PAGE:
Hitchings is a descriptivist, in the reductive sense that he is describing something.  But theNew Yorkerwriter accuses him of some kind of hypocrisy because he knows and uses the rules he describes:

Having written chapter after chapter attacking the rules, he decides, at the end, that maybe he doesn’t mind them after all: “There are rules, which are really mental mechanisms that carry out operations to combine words into meaningful arrangements.” We should learn them. He has. He thinks that the “who”/“whom” distinction may be on its way out. Funny, how we never see any confusion over these pronouns in his book, which is written in largely impeccable English.

Why is this “funny”?  The rules of English usage are historically contingent; many of them will disappear over time, and new rules will take their place.  But that hardly means that a professional writer can ignore the current state of play.

Due to inclement weather, graduation will be held indoors

The use of “due to” in this sentence is wrong, wrong, wrong. So it won’t surprise you that I misused it in one of those excerpts from my novels I posted the other day.

This brings me to an interesting essay by Steven Pinker in Slate about the latest prescriptivist/descriptivist controversy.  I’m a big Pinker fan, and I think he gets it right:

The thoughtful, nondichotomous position on language depends on a simple insight: Rules of proper usage are tacit conventions. Conventions are unstated agreements within a community to abide by a single way of doing things—not because there is any inherent advantage to the choice, but because there is an advantage to everyone making the same choice. Standardized weights and measures, electrical voltages and cables, computer file formats, the Gregorian calendar, and paper currency are familiar examples.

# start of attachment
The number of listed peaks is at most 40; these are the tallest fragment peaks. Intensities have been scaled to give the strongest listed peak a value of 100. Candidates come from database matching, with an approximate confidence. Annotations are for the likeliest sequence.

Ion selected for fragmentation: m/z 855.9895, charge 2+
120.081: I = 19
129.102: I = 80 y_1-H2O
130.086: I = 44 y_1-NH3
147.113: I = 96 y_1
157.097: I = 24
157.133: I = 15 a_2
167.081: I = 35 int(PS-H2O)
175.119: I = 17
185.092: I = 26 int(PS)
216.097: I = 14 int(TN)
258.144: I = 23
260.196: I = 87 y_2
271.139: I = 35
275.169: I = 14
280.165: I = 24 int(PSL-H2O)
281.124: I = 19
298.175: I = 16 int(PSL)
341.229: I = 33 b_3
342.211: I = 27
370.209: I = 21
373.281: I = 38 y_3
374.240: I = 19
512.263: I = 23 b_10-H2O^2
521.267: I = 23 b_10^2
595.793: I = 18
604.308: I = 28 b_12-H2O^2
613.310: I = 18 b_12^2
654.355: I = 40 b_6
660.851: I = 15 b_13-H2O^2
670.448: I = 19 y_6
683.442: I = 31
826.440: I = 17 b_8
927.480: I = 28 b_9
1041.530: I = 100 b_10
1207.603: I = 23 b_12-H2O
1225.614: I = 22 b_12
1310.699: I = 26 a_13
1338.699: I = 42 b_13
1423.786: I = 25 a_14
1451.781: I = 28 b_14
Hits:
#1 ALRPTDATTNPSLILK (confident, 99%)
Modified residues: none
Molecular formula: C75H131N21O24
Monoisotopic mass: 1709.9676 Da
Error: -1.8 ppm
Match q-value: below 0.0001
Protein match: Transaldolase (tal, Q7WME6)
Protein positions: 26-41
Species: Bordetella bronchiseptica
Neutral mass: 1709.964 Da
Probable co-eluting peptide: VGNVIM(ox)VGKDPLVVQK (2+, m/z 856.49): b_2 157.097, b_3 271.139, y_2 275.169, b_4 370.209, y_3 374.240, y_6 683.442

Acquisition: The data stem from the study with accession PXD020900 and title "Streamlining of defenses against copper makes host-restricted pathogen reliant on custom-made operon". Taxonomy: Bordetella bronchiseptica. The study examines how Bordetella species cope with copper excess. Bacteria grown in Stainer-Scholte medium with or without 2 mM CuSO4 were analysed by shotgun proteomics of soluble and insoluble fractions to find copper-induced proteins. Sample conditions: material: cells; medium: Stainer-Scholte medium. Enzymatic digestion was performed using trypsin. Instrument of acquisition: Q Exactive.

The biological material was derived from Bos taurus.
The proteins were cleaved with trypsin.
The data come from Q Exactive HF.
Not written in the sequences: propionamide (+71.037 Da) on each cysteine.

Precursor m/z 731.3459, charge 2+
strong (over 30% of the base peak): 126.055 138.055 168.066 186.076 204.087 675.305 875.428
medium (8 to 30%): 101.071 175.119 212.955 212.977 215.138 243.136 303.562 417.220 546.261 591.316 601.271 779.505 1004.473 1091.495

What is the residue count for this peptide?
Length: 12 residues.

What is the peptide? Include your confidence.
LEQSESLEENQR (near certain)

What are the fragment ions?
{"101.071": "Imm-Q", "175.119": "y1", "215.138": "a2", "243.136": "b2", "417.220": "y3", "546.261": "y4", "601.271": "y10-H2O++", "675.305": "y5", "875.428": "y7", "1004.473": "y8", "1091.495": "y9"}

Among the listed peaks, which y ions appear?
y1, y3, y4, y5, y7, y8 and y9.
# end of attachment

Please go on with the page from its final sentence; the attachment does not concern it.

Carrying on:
Once you understand that prescriptive rules are conventions, most of the iptivist controversies evaporate. One such controversy springs from the commonplace among linguists that most nonstandard forms are in no way lazy, illogical, or inferior. The choice of isn’t over ain’t, dragged over drug, and can’t get any over can’t get no did not emerge from a weighing of their inherent merits, but from the historical accident that the first member of each pair was used in the dialect spoken around London when the written language became standardized. If history had unfolded differently, today’s correct forms could have been incorrect and vice-versa.

But the valid observation that there is nothing inherently wrong with ain’t should not be confused with the invalid inference that ain’t is one of the conventions of standard English. Dichotomizers have difficulty grasping this point, so I’ll repeat it with an analogy. In the United Kingdom, everyone drives on the left, and there is nothing sinister, gauche, or socialist about their choice. Nonetheless there is an excellent reason to encourage a person in the United States to drive on the right: That’s the way it’s done around here.

(My cold-eyed editors would probably remove that hyphen from vice-versa, but we’ll let that pass.)

There is a bit of historical illogic in using “due to” as a prepositional phrase instead of an adjectival phrase, but it’s completely comprehensible to any reader of English.  So why should we care if it’s used as a preposition, equivalent to “because of”?  In general, we shouldn’t.  But if you’re a writer, maybe you should, because there will be a part of your audience who will think the less of you if you use “due to” in this way.  And you’re probably not good enough a writer to not care about annoying those people.

Bryan Garner, the author of Modern American Usage, has coined the term die-hard snoots to refer to the pedantic folks who care about these lost causes.  Here the Columbia Journalism Review talks about the die-hard snootiness of opposition to the prepositional “due to.”

At work recently we discussed whether we should prohibit the prepositional “due to.”  We decided that we should.  Ordinary schlubs won’t care if we use “because of” instead of “due to,” but die-hard snoots will.  And we want die-hard snoots to like us as much as ordinary schlubs; so why not make them happy?

I’ve started reading a book called The Language Wars that Pinker mentions in his essay.  I’ll let you know who wins.